Hello Bear – I Don’t Know… It’s Fun Though, Isn’t It?

hello-bear-promo-shot_RingMasterReview

A trap waiting to grab your imagination and energy, I Don’t Know… It’s Fun Though, Isn’t It? more than lives up to its title with its bouncy persona and rousing spirit. The new EP from British quartet Hello Bear, the four-track stomp is a sparkling burst of power/punk pop which may not carry major surprises but is as fresh and vibrant as anything escaping the year so far.

Formed in 2010, the Norwich bred band take inspiration found in the likes of Weezer, Pavement, Los Campesinos!, Refused, The Bronx, Presidents of the USA, McFly, Johnny Foreigner, and Dananananaykroyd into their own highly flavoursome exploits. Invigorating as a live presence which has seen Hello Bear play with bands such as Los Campesinos, Coasts, Darwin Deez, The Futureheads, and The King Blues, their sound is an ear grabber which now refuses to be ignored within the band’s new offering. The press release accompanying the EP suggests it carries “their most exciting material to date.” Being our introduction to Hello Bear it is hard to confirm or argue, but exciting the Lee Batiuk (Deaf Havana, Trash Boat, Hopeless Records) produced release is and relentlessly enjoyable.

I Don’t Know… It’s Fun Though, Isn’t It? opens up with new single We Held Hands Once, But Then She Got Embarrassed, the collective energy and enterprise of Luke Bear (vocals, guitar, keyboards), Mary Bear (guitar), Tom Bear (bass), and Daryl Bear (drums) hitting the floor running. A lone strum entices first being quickly joined by the potent tones of Luke before the song jumps on ears with eager riffs and canny rhythms. In no time it is into an infectious stroll with hooks and melodies uniting to charm attention before brewing and finally expelling a virulent contagion through its irresistible chorus. There is no escaping joining those offering Blink 182 meets Weezer as a reference for the tenaciously lively sound of song and band; add a touch of Super Happy Fun Club and The All-American Rejects though and the mix is even closer to the rousing incitement.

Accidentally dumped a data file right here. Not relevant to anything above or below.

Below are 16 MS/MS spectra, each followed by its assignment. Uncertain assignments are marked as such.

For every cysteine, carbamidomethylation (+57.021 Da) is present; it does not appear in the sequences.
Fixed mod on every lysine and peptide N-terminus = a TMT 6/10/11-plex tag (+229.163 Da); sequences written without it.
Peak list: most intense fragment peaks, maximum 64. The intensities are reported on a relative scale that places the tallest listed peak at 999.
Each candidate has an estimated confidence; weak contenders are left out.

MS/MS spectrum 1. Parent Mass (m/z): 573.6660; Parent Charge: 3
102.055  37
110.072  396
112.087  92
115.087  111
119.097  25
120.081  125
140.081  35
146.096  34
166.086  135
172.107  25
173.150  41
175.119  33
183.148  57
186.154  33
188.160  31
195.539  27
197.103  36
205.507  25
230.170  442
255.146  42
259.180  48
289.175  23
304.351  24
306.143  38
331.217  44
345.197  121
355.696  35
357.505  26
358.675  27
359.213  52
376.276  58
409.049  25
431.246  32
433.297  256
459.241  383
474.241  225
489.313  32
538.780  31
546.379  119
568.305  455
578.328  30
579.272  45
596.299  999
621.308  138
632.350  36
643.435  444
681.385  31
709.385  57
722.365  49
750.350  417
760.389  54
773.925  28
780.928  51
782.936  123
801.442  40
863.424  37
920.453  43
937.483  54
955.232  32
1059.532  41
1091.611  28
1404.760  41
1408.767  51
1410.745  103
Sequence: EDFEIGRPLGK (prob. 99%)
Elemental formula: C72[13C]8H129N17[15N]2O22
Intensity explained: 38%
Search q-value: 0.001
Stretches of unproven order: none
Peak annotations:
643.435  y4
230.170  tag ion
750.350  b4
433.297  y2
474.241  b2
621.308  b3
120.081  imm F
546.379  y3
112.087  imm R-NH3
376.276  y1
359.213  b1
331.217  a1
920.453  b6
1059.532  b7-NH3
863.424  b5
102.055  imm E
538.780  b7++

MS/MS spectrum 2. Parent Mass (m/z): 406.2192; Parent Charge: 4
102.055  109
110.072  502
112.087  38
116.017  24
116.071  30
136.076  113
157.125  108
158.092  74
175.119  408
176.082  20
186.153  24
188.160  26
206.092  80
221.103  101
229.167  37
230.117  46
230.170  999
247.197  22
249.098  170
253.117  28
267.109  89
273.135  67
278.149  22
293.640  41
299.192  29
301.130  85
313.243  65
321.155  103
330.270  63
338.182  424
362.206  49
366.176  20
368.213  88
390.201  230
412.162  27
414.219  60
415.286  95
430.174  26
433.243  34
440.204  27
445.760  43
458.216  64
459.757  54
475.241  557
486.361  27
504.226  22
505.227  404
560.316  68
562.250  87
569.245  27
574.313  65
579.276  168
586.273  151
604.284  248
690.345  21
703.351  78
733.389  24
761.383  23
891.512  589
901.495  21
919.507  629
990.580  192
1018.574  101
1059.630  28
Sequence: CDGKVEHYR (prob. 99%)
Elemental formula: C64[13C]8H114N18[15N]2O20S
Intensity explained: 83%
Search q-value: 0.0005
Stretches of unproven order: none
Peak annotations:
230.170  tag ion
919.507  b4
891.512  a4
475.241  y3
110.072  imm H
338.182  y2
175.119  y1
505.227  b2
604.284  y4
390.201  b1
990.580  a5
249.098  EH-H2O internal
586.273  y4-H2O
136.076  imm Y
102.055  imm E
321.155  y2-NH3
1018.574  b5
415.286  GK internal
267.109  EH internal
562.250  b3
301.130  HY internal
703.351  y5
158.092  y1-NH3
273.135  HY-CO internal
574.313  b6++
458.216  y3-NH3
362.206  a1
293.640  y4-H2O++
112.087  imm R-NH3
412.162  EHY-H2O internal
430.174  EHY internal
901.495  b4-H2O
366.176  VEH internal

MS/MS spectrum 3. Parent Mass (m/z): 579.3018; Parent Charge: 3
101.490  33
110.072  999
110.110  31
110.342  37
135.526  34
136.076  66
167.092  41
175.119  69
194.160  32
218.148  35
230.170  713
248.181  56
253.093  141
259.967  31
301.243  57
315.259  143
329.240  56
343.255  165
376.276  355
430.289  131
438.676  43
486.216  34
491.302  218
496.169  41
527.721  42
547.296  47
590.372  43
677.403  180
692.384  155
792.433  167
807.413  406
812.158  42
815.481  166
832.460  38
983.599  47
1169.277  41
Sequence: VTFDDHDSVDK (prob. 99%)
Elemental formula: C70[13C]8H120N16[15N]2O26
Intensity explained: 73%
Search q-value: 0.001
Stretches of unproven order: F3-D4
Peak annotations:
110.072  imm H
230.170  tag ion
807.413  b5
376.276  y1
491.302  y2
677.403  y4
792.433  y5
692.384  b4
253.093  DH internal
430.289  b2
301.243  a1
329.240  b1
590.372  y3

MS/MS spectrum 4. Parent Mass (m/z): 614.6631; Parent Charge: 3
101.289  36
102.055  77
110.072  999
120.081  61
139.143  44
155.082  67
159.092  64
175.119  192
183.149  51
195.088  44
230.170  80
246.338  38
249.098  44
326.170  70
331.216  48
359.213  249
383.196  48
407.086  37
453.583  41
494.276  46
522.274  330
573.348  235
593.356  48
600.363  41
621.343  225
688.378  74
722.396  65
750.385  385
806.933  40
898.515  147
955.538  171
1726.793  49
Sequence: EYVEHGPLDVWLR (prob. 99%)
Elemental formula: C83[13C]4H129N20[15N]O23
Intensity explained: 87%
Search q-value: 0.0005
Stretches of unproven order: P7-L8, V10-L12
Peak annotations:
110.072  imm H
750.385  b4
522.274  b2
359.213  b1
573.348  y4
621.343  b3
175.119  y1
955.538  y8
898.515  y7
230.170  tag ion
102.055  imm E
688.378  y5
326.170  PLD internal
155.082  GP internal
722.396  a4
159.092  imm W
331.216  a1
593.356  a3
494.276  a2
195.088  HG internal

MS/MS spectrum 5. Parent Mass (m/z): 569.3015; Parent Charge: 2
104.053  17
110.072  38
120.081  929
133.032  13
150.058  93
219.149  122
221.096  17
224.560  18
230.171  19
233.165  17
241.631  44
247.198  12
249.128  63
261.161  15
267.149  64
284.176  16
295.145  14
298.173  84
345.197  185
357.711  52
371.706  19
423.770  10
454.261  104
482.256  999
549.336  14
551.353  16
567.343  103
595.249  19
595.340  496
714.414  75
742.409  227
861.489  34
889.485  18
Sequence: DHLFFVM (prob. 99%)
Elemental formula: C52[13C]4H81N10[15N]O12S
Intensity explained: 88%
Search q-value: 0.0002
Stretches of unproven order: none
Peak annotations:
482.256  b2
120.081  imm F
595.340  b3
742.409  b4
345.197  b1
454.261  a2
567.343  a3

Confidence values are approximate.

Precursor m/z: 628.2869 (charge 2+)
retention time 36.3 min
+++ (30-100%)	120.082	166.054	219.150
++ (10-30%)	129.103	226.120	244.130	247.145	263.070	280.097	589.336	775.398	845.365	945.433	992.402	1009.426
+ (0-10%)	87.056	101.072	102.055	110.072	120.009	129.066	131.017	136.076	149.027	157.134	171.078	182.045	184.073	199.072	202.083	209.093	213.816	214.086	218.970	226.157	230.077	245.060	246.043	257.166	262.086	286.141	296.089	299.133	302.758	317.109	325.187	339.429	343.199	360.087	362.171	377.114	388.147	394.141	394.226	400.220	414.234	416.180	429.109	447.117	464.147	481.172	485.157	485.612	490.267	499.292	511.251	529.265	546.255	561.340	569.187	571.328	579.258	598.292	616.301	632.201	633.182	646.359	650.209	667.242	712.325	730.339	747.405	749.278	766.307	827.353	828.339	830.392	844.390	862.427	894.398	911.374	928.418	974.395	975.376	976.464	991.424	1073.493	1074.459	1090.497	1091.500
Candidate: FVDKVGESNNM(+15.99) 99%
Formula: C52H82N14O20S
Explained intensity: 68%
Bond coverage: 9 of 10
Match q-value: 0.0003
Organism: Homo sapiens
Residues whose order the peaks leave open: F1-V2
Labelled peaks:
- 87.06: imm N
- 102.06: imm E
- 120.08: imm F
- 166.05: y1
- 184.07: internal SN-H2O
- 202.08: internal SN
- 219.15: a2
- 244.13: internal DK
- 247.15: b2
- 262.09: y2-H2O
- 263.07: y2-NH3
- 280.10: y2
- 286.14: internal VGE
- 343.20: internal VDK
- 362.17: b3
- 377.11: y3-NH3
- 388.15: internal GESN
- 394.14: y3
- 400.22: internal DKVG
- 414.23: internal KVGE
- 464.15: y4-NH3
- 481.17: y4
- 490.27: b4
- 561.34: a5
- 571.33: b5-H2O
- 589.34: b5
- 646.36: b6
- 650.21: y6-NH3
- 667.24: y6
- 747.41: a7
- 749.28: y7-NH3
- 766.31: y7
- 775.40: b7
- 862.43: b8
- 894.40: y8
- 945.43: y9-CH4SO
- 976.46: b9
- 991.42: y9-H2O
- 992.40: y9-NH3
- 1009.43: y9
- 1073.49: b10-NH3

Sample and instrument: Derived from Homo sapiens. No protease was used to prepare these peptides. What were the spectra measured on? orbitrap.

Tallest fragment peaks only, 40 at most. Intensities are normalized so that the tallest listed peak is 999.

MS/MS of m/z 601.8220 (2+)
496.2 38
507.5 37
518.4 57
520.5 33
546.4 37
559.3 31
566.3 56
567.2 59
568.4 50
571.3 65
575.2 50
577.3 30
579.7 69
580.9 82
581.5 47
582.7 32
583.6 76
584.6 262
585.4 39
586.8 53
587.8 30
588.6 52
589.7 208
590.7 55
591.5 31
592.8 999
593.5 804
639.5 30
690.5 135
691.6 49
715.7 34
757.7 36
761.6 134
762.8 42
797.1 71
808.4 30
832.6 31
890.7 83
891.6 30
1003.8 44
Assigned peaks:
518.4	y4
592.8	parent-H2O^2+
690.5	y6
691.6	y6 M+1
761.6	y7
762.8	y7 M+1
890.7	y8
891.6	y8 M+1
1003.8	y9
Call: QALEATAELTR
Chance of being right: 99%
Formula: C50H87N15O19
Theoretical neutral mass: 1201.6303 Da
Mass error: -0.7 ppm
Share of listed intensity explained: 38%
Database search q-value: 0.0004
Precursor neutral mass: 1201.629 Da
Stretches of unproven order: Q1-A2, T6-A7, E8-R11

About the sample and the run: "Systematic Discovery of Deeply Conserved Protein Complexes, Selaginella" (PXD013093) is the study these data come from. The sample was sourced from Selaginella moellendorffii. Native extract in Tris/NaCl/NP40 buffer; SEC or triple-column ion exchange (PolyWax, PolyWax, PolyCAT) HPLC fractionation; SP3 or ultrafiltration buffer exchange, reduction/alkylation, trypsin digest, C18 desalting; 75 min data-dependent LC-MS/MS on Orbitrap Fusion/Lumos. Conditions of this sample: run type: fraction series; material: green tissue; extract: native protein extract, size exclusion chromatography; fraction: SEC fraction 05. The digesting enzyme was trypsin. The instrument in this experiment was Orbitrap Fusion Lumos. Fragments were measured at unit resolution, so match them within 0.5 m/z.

hello-bear-cover-artwork_RingMasterReviewThe following Mmm Cheque Please! makes a just as striking entrance, another single strain of guitar bait making the first lure, rampant beats and Luke’s inviting vocals the next  before it all blooms into another infectious canter. Daryl’s beats resonate as they land and Tom’s basslines grumble as much as they seduce while Mary and Luke share a tapestry of hooks and melodic endeavour which only leads to a greater appetite for song and release. Admittedly the track lacks the final spark which ignites its predecessor but leaves pleasure bubbling eagerly as does Dirty Weekend with its more restrained but wholly magnetic presence. Repeating a prowess which confirms Hello Bear masterful at creating big choruses and ripe hooks which simply infest the psyche, the song lays lustfully upon the senses.

The EP ends as its starts with a track which just whips up the passions. Attack Hug Influences is addiction for the ears, a slice of rock pop which seizes hold of body and spirit in a breathless romp complete with spicy hooks, tenacious rhythms, and a vocal coaxing which virtually forces listener involvement.

It is a boisterous end to a release which demands a party is woven around its presence each and every time. No moments of major uniqueness, all irresistible fun fuelled ingenuity; that is I Don’t Know… It’s Fun Though, Isn’t It?, one of the most enjoyable adventures this year.

I Don’t Know… It’s Fun Though, Isn’t It? is released November 11th

http://www.hellobear.co.uk/   https://www.facebook.com/hellobear/    https://twitter.com/hellobearband

Pete RingMaster 08/11/2016

Copyright RingMaster: MyFreeCopyright

Of Kings and Captains – Jack My Boy

of-kings-and-captains-pic_RingMasterReview